South Africa


Cherie Blair’s investigation clears Ian Khama and Bridgette Motsepe of wrongdoing, scolds Botswana government

Cherie Blair’s investigation clears Ian Khama and Bridgette Motsepe of wrongdoing, scolds Botswana government

Former Botswana president Ian Khama and SA businesswoman Bridgette Motsepe have roped in heavyweights to address multibillion-pula money-laundering allegations made against them in what has become a reputational war with the Botswana government.

Butterflies, blue flies, fireflies – and lies. That’s how South African businesswoman Bridgette Motsepe and former Botswana president Ian Khama view the allegations levelled against them by Botswana authorities following the release on Wednesday 20 August of a damning report by an international law firm, Omnia Strategy, and a business intelligence outfit, Alaco.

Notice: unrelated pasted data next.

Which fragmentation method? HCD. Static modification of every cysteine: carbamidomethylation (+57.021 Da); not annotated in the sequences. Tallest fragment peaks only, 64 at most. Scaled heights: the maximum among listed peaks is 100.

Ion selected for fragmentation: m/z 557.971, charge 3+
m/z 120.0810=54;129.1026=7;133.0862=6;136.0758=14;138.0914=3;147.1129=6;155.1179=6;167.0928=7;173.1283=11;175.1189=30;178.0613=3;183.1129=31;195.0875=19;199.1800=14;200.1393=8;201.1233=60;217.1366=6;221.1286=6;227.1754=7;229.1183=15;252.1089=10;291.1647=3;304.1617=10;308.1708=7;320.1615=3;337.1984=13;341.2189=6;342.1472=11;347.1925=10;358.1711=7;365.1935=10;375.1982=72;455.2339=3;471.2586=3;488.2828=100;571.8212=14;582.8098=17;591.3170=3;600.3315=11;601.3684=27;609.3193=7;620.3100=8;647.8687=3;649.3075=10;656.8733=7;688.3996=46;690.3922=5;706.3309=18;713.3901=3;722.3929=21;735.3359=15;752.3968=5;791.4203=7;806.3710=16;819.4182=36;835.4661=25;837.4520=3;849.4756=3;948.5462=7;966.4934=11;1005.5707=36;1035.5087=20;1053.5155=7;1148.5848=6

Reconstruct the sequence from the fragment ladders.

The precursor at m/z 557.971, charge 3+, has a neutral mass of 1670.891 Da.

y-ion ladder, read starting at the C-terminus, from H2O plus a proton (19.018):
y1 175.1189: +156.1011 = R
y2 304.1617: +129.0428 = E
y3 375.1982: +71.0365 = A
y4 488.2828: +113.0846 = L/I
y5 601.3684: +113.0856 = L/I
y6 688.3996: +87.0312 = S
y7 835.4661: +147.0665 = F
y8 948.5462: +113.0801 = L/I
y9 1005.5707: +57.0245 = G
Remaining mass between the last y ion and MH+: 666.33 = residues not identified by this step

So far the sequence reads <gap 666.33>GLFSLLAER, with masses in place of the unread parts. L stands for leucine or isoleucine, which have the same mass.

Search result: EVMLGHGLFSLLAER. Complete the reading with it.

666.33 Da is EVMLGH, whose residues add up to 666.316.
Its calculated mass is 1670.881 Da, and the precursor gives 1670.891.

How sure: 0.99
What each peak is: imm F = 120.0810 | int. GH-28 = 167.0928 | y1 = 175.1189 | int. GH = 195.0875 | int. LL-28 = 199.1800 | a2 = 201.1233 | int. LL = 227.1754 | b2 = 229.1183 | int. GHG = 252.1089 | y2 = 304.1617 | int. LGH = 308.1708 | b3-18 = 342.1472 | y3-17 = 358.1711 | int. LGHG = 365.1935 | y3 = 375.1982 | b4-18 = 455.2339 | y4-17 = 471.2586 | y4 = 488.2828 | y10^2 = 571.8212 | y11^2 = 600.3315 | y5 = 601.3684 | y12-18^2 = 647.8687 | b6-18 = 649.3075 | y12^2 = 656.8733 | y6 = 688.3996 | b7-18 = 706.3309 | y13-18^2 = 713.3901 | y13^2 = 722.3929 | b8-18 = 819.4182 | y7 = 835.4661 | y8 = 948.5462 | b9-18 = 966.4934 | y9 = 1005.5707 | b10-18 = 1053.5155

A Zoom press conference accompanied the release, with journalists in Botswana and South Africa for the first time simultaneously attending an event by the duo. To help do their bidding, the pair have roped in the big names: Omnia chair Cherie Blair, who is an internationally renowned lawyer and wife of former British prime minister Tony Blair, and former public protector Thuli Madonsela.

Screenshot: Former public protector Thuli Madonsela.

The story is as follows: ten months ago, an investigator with Botswana’s Directorate on Corruption and Economic Crime, Jako Hubona, alleged in an affidavit that the duo has been involved in moving $10.1-billion, the equivalent of roughly half the GDP of Botswana and twice its annual national budget, out of the country. The affidavit formed part of a terrorism and money laundering case against former Botswana intelligence officer Welheminah Maswabi, codenamed Butterfly.